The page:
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Wall Street Strategies has been providing independent stock market research since 1991 to individual, retail and institutional clients through a balanced approach to investing and trading. Charles Payne, our founder and chief analyst, is routinely sought after for his stock market, political,... More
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  • Stocks Rise In Spite Of Declining Confidence By WSS Research Desk 0 comments
    Oct 29, 2013 2:05 PM

    By Carlos Guillen

    Quite surprisingly today, equity markets are making a very encouraging move to the upside even as U.S. consumer confidence fell sharply this month to a worse than expected level.

    According to the Conference Board, its index of consumer confidence declined to 71.2 in October, from a revised 80.2 in September, which was originally 79.7. This result was also well below the average forecast of economists that expected a reading of 74.5. However, even more concerning was that consumer expectations for economic activity over the next six months plummeted to 71.5 in October from a revised 84.7 in September. Given that this figure tends to be more predictive than the overall index, it certainly does not bode well for consumer spending as we enter the holiday shopping season, which is so critical for gross domestic product growth. The board's present situation index, which is a measure of consumers' assessment of current economic conditions, declined to 70.7 from a revised 73.5. As it stands, all of these results were at their lowest levels since last spring, when consumers were getting hit with higher tax rates.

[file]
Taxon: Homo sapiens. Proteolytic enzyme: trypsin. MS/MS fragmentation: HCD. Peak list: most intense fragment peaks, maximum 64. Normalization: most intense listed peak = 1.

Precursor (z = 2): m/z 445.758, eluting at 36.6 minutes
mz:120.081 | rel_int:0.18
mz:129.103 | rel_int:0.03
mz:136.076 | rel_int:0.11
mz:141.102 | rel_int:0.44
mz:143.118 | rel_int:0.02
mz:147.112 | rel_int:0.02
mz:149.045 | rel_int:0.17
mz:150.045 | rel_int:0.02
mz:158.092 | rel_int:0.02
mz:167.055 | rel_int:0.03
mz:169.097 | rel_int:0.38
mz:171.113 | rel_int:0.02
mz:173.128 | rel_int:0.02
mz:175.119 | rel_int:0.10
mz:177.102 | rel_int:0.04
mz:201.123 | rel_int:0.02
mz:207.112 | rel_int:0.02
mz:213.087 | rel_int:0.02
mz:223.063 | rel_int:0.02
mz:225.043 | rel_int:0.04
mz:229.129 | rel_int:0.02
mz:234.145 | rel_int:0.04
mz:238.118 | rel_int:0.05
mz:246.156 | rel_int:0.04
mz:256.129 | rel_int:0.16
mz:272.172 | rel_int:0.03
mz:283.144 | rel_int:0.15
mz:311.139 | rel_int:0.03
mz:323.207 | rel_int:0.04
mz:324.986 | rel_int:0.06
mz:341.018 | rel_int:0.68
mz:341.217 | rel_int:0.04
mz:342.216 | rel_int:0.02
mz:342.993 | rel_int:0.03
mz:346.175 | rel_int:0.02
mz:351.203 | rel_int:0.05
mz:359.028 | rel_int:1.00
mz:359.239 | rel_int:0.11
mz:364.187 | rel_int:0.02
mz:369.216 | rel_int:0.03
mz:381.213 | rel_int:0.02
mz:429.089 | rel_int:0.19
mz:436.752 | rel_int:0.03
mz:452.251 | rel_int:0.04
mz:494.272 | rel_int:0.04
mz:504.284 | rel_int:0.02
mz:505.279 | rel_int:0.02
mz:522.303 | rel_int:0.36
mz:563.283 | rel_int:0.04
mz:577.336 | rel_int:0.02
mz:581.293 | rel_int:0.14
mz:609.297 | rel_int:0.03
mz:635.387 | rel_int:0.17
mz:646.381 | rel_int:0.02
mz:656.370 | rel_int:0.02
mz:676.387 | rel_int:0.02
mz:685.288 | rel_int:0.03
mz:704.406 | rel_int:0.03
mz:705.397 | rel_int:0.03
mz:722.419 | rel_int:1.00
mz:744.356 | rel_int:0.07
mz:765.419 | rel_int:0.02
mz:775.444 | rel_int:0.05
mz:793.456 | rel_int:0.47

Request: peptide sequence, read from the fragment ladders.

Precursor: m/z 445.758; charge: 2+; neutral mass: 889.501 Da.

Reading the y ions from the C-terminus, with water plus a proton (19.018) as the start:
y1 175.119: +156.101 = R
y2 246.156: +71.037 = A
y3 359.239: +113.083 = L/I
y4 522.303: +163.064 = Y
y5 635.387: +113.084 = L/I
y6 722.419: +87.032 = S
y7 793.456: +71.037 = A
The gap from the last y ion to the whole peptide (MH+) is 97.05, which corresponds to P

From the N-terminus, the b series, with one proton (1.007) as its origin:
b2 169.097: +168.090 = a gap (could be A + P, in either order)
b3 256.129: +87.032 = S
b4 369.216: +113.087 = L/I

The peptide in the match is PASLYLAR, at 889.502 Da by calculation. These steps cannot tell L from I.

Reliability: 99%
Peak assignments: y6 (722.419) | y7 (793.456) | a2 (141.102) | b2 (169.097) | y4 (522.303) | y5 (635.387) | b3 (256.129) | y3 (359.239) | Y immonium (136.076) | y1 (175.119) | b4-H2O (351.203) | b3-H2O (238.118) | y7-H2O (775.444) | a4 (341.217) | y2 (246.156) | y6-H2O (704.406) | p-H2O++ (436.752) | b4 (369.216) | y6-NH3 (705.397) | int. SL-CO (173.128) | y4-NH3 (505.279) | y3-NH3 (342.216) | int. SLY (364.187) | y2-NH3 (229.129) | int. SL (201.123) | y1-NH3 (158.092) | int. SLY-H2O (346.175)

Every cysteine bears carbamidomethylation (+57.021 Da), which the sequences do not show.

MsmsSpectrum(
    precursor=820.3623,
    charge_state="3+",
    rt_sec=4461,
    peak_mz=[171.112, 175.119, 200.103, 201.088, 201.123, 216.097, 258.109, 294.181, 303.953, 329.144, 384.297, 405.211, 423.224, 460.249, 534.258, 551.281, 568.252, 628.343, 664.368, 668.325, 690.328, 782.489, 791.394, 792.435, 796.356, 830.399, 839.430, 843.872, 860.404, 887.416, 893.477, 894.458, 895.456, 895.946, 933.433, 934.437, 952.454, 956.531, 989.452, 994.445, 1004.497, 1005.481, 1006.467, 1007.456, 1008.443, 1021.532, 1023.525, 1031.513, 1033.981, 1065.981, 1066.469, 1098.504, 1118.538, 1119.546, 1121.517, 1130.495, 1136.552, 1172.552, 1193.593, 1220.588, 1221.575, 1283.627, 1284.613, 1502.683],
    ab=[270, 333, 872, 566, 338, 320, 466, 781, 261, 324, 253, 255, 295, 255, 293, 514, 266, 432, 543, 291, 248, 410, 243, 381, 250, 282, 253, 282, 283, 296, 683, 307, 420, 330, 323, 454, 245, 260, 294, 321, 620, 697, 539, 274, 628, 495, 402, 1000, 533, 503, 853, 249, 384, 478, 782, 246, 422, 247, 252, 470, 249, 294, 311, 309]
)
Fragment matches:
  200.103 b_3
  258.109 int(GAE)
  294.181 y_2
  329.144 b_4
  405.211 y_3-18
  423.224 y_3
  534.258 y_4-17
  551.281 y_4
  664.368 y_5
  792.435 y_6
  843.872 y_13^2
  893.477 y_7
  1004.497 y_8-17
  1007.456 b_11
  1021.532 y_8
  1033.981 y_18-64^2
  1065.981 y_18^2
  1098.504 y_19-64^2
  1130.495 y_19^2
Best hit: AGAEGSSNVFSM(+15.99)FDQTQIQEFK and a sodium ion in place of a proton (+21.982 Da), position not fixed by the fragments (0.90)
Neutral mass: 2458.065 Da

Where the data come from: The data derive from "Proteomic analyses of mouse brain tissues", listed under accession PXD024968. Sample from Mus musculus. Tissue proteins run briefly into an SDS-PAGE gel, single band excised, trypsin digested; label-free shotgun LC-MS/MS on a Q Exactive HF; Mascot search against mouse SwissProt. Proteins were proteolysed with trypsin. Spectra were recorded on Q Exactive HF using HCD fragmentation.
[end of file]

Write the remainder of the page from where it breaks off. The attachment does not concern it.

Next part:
Perhaps a bit encouraging was that prices paid by producers declined slightly. According to the Department of Labor, the Producers Price Index (PPI) in September decreased month-over-month by 0.1 percent; this compares with the Street's consensus estimate calling for a 0.2 percent rise. Excluding food and energy contributions to the price index, core PPI increased month-over-month by 0.1 percent, matching economists' average forecast. While this is indicative of sluggish end demand, the good news is that it certainly should provide more impetus for the Fed to continue its "accommodative" stance when they meet later today and tomorrow.

    (click to enlarge)

    At the moment the overall negative data points are being overshadowed by an earnings season that has been delivering, for the most part, better than expected financial results and by the strengthening belief that the Fed will continue to leave its asset purchase program unchanged through the end of the year and well into the next.

    Case Shiller Home Price Index
    By David Urani

    The August Case Shiller home price index was up 1.3% month to month (non-seasonally adjusted) which exceeded the 0.8% consensus estimate. That made for a 12.8% gain year over year as well. And so that means prices have risen each month so far this year although we do note, as always, that the Case Shiller index is nearly three months old while also being a three-month moving average so it doesn't necessarily reflect the latest developments in the housing market.

    This is another solid reading for home values, which despite lots of clamoring about mortgage rates that begin in the middle of this year, hasn't broken down at all yet. It's also the highest reading since August 2008. Home prices have certainly made some nice strides since bottoming out early last year and in a way we do wonder if they've come up too far too fast (due in some part to Federal Reserve stimulus). That combined with an uptick in mortgage rates this year has made for a swift increase in the overall cost of owning a home, thus some recent cautiousness in home demand. Nevertheless, at this stage prices are still 20% below the 2006 peak level.

    (click to enlarge)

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